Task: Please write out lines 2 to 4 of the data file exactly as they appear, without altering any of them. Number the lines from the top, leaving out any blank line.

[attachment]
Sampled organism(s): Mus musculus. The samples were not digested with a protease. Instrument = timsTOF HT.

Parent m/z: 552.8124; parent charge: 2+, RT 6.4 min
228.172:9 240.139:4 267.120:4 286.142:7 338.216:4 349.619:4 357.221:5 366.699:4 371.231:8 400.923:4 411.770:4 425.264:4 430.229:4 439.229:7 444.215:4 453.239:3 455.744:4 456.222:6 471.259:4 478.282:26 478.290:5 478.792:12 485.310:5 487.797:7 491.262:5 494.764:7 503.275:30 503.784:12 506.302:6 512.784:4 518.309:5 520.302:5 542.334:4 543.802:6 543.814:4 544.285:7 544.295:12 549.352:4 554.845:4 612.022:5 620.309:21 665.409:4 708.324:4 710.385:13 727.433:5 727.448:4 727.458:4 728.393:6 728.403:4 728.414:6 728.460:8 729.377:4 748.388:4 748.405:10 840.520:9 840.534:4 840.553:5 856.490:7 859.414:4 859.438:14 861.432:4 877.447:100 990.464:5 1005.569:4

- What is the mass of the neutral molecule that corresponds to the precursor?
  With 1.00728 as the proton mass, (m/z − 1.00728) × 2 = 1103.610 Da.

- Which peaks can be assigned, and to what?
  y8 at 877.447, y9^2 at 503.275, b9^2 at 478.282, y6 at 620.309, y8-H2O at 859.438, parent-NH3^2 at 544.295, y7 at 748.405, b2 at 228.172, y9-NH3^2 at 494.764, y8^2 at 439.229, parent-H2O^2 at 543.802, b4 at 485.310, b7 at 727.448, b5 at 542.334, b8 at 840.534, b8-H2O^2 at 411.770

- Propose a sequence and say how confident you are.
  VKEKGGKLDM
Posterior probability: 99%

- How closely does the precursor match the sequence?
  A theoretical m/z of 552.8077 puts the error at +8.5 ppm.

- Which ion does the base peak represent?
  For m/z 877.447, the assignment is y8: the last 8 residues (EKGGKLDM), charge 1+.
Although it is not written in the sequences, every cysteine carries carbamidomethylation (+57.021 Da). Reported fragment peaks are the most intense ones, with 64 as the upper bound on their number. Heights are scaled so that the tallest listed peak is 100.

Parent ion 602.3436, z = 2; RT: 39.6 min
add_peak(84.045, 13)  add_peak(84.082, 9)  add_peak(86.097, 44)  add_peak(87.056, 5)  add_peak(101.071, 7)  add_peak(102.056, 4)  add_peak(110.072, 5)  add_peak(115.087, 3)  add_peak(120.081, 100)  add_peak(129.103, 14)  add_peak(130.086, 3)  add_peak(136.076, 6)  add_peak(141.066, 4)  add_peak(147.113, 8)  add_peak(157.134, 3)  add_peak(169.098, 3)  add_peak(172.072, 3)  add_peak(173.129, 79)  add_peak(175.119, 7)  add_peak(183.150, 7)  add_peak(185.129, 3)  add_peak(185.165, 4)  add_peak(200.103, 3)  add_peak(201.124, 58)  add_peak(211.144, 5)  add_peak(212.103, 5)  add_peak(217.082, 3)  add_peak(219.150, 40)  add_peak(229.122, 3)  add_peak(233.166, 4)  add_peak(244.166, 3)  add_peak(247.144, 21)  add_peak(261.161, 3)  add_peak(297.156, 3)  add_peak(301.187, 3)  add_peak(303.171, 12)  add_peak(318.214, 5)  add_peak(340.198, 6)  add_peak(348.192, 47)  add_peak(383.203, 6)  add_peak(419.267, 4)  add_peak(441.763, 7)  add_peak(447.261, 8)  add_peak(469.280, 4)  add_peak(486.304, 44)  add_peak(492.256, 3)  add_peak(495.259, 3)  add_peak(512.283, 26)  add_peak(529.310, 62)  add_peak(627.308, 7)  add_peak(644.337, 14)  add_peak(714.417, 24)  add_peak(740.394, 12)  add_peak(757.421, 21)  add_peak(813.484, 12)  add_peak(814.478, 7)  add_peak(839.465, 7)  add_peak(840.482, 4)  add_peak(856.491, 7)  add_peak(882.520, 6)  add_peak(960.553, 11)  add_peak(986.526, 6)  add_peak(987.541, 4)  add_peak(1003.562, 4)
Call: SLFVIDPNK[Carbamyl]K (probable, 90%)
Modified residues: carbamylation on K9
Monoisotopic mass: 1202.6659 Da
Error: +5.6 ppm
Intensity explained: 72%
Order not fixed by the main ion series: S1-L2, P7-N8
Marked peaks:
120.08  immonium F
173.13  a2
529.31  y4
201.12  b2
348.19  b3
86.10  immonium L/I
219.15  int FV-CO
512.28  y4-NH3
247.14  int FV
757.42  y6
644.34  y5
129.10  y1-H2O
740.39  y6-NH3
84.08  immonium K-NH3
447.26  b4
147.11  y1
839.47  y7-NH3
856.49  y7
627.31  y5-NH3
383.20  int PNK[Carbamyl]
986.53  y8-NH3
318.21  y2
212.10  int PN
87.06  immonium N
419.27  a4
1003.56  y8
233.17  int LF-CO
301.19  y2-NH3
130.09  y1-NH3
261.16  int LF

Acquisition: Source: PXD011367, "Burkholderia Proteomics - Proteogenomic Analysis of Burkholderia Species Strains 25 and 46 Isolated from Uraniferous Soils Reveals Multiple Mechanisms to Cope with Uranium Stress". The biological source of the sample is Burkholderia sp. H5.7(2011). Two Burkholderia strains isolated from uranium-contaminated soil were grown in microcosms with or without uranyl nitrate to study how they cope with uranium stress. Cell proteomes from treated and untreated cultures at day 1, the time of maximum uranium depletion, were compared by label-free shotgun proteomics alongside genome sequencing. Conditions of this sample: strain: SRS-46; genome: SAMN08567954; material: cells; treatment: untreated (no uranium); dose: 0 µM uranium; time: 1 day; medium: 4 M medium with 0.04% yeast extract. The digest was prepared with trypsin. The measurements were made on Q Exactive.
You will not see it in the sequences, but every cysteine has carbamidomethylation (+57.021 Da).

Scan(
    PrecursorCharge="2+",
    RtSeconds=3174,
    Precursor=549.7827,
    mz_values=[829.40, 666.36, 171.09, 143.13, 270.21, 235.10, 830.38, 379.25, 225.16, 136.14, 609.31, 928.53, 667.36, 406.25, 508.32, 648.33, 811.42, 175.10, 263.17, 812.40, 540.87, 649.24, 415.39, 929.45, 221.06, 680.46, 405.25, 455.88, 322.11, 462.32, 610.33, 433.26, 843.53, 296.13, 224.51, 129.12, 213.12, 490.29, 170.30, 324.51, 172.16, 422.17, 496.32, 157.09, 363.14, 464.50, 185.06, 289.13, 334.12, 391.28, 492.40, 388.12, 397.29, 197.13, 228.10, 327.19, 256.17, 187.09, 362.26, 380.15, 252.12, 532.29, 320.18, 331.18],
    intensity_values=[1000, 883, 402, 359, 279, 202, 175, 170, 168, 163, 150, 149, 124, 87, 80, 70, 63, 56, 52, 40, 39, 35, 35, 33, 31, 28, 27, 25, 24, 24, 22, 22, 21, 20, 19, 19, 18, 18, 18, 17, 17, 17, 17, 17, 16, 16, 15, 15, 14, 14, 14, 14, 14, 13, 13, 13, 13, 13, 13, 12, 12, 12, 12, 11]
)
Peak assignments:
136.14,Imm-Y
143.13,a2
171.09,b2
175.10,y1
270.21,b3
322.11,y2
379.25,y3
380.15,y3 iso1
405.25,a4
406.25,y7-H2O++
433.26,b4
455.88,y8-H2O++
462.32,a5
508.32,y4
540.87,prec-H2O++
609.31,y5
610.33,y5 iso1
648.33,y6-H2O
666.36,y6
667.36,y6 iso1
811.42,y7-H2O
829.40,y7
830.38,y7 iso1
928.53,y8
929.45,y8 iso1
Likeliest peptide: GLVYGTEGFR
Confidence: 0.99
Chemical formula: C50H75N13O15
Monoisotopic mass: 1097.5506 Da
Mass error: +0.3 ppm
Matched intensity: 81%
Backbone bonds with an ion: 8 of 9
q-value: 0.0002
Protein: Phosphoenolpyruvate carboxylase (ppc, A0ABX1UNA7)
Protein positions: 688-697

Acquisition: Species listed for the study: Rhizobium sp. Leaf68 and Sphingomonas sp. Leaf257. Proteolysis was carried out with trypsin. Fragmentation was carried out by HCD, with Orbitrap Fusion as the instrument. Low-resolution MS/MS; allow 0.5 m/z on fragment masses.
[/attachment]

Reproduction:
Parent m/z: 552.8124; parent charge: 2+, RT 6.4 min
228.172:9 240.139:4 267.120:4 286.142:7 338.216:4 349.619:4 357.221:5 366.699:4 371.231:8 400.923:4 411.770:4 425.264:4 430.229:4 439.229:7 444.215:4 453.239:3 455.744:4 456.222:6 471.259:4 478.282:26 478.290:5 478.792:12 485.310:5 487.797:7 491.262:5 494.764:7 503.275:30 503.784:12 506.302:6 512.784:4 518.309:5 520.302:5 542.334:4 543.802:6 543.814:4 544.285:7 544.295:12 549.352:4 554.845:4 612.022:5 620.309:21 665.409:4 708.324:4 710.385:13 727.433:5 727.448:4 727.458:4 728.393:6 728.403:4 728.414:6 728.460:8 729.377:4 748.388:4 748.405:10 840.520:9 840.534:4 840.553:5 856.490:7 859.414:4 859.438:14 861.432:4 877.447:100 990.464:5 1005.569:4

- What is the mass of the neutral molecule that corresponds to the precursor?